The High Note Starts Strong on VOD as Netflix’s Lovebirds Drops Fast

B-titles with movie stars like Bruce Willis and year-end hits like “Uncut Gems” tend to score on VOD.

Almost four months after indoor theaters shut down, a small fraction are reopening around the country. Drive-ins continue to lead grosses: IFC Films’ “The Wretched” is a standout success. That’s because IFC reports those drive-in numbers. Universal does not: they had the real #1 grosser for the eighth straight week (“The Invisible Man,” just ahead of “Trolls World Tour.”)

Meanwhile, at-home movie-watching habits are evolving into a new normal. This weekend, Focus Features launched “The High Note” as a premium VOD release (along with a few theaters), which marks the second Universal theatrical title (after “Trolls World Tour”) to move to initial home viewing. Judd Apatow’s “The King of Staten Island” is next up on June 12.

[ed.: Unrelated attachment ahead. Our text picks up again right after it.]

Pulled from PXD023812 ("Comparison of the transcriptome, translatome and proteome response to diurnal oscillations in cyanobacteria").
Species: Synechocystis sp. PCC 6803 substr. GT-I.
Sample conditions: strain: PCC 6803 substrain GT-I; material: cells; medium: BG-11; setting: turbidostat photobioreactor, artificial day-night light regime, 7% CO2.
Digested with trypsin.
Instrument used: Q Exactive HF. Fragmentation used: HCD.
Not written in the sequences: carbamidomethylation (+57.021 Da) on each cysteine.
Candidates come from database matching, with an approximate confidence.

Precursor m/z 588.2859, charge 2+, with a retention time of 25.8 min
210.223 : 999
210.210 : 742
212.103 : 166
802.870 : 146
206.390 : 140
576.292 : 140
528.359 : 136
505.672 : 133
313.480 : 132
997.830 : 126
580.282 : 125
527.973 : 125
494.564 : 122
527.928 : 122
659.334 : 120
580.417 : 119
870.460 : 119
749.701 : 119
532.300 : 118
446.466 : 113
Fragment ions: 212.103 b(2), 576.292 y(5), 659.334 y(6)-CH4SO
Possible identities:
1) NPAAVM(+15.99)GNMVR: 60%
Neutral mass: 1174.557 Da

Universal is deftly maneuvering in the VOD space; the homevideo division finally lowered prices for premium-price titles “The Hunt” and “The Invisible Man” (which opened in theaters before swiftly moving to VOD), with upbeat results. On the other hand, romantic comedy “The Love Birds,” which Paramount moved out of April release and sold to Netflix, is fading fast from their top ten list. (It’s too soon to know what that means.)

Some star-driven VOD titles also turned up this week, led by the Bruce Willis actioner “Survive the Night.”

“The High Note” strikes a strong initial chord.